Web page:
Together with Australian marine biologist Brad Norman and JAVA programmer and software specialist Jason Holmberg, astrophysicist Dr Zaven Arzoumanian of the Universities Space Research Association and NASA's Goddard Space Flight Center in Maryland discovered that a pattern-matching algorithm developed by astronomers to locate celestial objects could be used to identify individual whale sharks. Whale sharks' spots are analogous to bright stars in the night sky, allowing the trio of researchers to adapt the star pattern recognition technique to the characteristic markings found on the largest fish in the sea. "This is an example of space technology finding an important application here on Earth," says Arzoumanian.
According to Arzoumanian: "The contrast of white whale shark spots on darker skin is well suited to a machine vision technique known as 'blob extraction', which measures the locations and dimensions of pixel groups of a single colour. The spatial relationships between these groups, represented by a set of x, y coordinates, form the basis for a unique identifier for each shark."
In the same way that individual whales can be identified by the shape and markings on their flukes, photographic identification of individual whale sharks through their spot pattern "fingerprints", as well as other markers, has long been possible. However, the full potential of photographic identification has rarely been exploited because of the unmanageable task of making visual identification in large data sets, so using pattern-matching to automate the process is a major advance.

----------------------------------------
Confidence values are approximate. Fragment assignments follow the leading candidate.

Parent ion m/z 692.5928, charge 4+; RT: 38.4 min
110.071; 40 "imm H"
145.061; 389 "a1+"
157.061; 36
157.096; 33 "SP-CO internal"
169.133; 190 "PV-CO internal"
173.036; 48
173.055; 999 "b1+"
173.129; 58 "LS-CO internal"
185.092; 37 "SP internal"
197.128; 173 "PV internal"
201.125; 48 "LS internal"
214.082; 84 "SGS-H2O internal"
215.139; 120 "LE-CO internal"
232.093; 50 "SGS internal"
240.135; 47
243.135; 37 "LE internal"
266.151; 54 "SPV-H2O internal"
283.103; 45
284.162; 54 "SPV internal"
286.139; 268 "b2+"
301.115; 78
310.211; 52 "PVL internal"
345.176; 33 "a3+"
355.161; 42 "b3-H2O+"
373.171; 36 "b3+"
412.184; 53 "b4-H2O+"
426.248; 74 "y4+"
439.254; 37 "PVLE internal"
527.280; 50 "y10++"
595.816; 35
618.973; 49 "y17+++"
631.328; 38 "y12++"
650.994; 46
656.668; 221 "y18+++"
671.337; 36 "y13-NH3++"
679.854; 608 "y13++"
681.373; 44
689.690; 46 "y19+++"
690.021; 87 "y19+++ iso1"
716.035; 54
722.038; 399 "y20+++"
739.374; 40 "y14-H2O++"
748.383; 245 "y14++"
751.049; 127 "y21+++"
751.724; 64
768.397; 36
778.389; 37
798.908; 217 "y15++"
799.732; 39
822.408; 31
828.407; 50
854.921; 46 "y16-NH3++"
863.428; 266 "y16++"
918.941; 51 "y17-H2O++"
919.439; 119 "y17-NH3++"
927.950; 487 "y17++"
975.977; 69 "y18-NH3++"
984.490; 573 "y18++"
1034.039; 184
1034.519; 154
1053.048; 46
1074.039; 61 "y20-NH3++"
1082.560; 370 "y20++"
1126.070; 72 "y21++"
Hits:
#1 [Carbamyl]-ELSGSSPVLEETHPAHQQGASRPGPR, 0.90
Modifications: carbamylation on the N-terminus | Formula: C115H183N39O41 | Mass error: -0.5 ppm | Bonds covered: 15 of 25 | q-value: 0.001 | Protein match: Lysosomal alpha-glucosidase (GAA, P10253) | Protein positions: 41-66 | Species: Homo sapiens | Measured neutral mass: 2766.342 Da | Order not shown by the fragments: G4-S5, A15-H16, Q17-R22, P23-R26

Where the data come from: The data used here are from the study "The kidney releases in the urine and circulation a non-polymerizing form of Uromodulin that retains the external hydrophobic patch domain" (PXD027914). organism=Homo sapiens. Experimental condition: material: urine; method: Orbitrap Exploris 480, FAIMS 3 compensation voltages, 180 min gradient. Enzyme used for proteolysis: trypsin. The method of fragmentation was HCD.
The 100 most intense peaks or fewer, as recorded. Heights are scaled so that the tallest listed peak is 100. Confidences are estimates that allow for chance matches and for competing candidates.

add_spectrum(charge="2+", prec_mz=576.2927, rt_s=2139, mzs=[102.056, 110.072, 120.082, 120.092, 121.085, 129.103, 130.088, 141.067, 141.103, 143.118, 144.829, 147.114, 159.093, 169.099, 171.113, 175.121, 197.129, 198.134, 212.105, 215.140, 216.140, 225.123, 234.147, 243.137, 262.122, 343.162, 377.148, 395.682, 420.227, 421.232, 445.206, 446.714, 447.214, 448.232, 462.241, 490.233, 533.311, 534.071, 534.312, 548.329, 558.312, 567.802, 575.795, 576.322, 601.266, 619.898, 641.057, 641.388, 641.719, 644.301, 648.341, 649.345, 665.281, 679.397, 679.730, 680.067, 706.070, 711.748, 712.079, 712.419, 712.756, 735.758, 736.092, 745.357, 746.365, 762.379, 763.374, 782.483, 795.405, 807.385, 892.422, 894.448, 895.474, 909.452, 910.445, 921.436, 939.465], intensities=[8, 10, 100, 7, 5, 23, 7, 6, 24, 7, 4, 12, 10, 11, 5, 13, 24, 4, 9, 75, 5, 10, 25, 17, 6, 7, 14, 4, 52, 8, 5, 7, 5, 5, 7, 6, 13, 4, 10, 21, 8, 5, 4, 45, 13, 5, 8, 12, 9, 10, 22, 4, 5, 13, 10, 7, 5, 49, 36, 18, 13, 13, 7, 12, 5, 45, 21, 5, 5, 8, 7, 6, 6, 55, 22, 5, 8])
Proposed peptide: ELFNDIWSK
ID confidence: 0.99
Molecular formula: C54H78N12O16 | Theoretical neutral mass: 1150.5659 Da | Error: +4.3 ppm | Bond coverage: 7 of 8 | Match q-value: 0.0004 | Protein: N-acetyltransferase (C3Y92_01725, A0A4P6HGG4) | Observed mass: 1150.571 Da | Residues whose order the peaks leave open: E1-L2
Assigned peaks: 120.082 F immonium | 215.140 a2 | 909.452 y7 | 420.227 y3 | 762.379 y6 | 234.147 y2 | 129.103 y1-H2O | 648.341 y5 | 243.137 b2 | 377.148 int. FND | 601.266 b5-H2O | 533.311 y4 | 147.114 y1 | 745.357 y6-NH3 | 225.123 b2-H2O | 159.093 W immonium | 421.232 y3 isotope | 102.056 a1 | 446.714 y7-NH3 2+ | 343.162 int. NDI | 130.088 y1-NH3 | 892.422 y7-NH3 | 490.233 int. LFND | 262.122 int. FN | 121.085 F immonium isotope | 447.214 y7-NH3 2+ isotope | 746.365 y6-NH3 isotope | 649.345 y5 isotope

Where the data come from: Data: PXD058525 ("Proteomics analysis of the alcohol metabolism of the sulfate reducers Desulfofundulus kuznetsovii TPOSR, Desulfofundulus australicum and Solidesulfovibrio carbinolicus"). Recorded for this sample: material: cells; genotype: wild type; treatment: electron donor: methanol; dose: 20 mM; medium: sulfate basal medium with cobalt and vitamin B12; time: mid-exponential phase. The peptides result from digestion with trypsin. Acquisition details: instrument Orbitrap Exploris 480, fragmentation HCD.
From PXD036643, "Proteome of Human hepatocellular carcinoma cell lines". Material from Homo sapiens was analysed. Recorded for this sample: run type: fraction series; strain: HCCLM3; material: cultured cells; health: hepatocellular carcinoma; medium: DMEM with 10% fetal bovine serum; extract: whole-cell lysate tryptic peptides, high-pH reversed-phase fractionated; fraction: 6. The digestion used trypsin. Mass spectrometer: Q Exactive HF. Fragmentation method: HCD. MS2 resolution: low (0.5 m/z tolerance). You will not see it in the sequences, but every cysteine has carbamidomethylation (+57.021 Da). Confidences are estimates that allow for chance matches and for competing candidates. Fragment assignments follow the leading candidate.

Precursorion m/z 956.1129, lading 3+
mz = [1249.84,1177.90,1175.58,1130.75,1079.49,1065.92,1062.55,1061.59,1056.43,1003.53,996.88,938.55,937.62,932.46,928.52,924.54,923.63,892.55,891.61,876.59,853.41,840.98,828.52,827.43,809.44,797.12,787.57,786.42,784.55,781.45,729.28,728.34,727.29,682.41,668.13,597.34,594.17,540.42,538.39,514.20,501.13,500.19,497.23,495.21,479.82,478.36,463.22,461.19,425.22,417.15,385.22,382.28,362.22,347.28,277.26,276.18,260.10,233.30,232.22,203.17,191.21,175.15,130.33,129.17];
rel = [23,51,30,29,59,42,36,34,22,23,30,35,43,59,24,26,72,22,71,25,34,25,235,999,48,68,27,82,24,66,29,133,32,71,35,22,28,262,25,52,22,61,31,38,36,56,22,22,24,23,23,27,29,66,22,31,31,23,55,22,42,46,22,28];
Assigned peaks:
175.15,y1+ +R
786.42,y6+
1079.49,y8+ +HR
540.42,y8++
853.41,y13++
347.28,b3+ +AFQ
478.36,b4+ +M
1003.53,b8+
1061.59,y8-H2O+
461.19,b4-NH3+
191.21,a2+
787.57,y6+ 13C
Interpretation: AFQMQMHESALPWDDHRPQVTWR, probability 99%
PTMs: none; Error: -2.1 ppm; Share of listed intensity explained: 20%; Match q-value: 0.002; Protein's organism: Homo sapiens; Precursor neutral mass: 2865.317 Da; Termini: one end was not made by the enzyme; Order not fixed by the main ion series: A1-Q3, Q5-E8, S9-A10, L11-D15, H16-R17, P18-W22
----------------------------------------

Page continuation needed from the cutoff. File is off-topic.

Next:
Once photographed, the technique means a whale shark has been "virtually tagged". According to Norman: "Identifying individuals repeatedly through photography can also inform biological observations such as age of maturity, growth rate and foraging ecology."
The authors, devoting their own time and resources, have set up the ECOCEAN Whale Shark Photo-identification Library to act as a single repository for whale shark photographs taken by divers and tourists as well as researchers. "The implications of this computer-aided identification technique and web-based photo library for management and conservation of whale sharks may be profound," Norman says. Without knowing more about the population size, structure and evolution of migratory species like the whale shark, it is impossible to know whether conservation efforts should be directed locally or internationally, or whether marine reserves are effectively protecting them.
Whale sharks are listed as "vulnerable to extinction" by the World Conservation Union (IUCN). Up to 20 metres long, the whale shark is the world's largest fish and lives mainly in the warm water belt north and south of the equator. Whale sharks pose no danger to humans as they are filter-feeders.